Beijing on Thursday slammed a new US law that would sanction Chinese officials over the mass incarceration of Uighurs and other Muslim minorities, saying it "maliciously attacks" China's policy in the Xinjiang region.
China will "resolutely hit back and the US will bear the burden of all subsequent consequences", the Chinese foreign ministry said in a statement after US President Donald Trump signed the Uighur Human Rights Act into law Wednesday.
The legislation, which passed Congress almost unanimously, requires the US administration to determine which Chinese officials are responsible for the "arbitrary detention, torture and harassment" of Uighurs and other minorities.
The United States would then freeze any assets the officials hold in the world's largest economy and ban their entry into the country.
China's foreign ministry said in a statement that the act "rudely interferes in China's internal affairs", and urged the US to "immediately correct its mistakes".
"This so-called act deliberately slanders the human rights situation in Xinjiang and maliciously attacks China's policy in governing Xinjiang," the ministry said.
Activists say China has rounded up at least one million Uighurs and other Turkic Muslims and is trying to forcibly assimilate them by wiping out their culture and punishing basic Islamic practices.
Beijing counters that it is running vocational educational centres that offer an alternative to Islamic extremism.
Trump signed the act just as excerpts emerged from an explosive new book by his former national security advisor John Bolton, who said the president told his Chinese counterpart Xi Jinping that he approved of the vast detention camps.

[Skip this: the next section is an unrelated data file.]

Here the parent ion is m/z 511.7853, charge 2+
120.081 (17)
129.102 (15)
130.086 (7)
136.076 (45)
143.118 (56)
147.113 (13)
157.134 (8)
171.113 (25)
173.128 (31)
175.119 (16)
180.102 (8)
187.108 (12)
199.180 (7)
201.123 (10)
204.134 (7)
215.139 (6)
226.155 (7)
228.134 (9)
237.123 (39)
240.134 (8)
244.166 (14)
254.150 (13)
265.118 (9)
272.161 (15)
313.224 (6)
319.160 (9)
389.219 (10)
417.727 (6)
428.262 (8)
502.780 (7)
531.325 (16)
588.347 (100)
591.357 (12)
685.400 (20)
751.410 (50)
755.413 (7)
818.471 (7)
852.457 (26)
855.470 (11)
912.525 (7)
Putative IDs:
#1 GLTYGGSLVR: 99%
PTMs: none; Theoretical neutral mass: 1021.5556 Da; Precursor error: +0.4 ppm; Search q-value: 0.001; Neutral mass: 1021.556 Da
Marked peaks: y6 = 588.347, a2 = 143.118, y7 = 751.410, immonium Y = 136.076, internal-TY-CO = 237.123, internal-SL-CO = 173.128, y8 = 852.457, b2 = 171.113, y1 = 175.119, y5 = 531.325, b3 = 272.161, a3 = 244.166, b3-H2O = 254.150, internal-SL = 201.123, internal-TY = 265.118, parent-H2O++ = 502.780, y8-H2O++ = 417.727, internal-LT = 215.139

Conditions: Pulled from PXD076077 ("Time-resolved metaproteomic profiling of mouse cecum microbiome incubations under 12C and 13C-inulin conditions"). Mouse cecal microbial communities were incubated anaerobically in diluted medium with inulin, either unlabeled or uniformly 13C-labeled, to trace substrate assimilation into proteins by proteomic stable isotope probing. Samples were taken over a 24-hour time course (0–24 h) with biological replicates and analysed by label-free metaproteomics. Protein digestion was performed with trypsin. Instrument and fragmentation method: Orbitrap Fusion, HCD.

President Donald Trump signed legislation on Wednesday calling for sanctions over the repression of China’s Uighur Muslims, as excerpts from a book by former US national security adviser John Bolton alleged that Trump encouraged China’s president to continue with detention camps for the minority group.
The bill, which Congress passed with only one “no” vote, was intended to send China a strong message on human rights by mandating sanctions against those responsible for oppression of members of China’s Muslim minority.
The United Nations estimates that more than a million Muslims have been detained in camps in the Xinjiang region. The US State Department has accused Chinese officials of subjecting Muslims to torture, abuse “and trying to basically erase their culture and their religion.” China denies mistreatment and says the camps provide vocational training.
Trump signed the bill as Secretary of State Mike Pompeo held his first face-to-face meeting since last year with China’s top diplomat, Yang Jiechi.
Trump issued a signing statement that some of the bill’s requirements might limit his constitutional authority to conduct diplomacy so he would regard them as advisory, not mandatory.
Trump did not hold a ceremony to mark his signing, which came as newspapers published excerpts the new book by his former national security adviser, Bolton.
Among other allegations, the book says Trump sought Chinese President Xi Jinping’s help to win re-election during a closed-door 2019 meeting and that Trump said Xi should go ahead with building the camps in Xinjiang.
The White House did not immediately respond to a request for comment.
The Uighur law for the first time calls for sanctions on a member of China’s powerful Politburo, Xinjiang’s Communist Party secretary, Chen Quanguo, as responsible for “gross human rights violations.” It also calls on US companies operating in Xinjiang to take steps to ensure they do not use parts made with forced labour.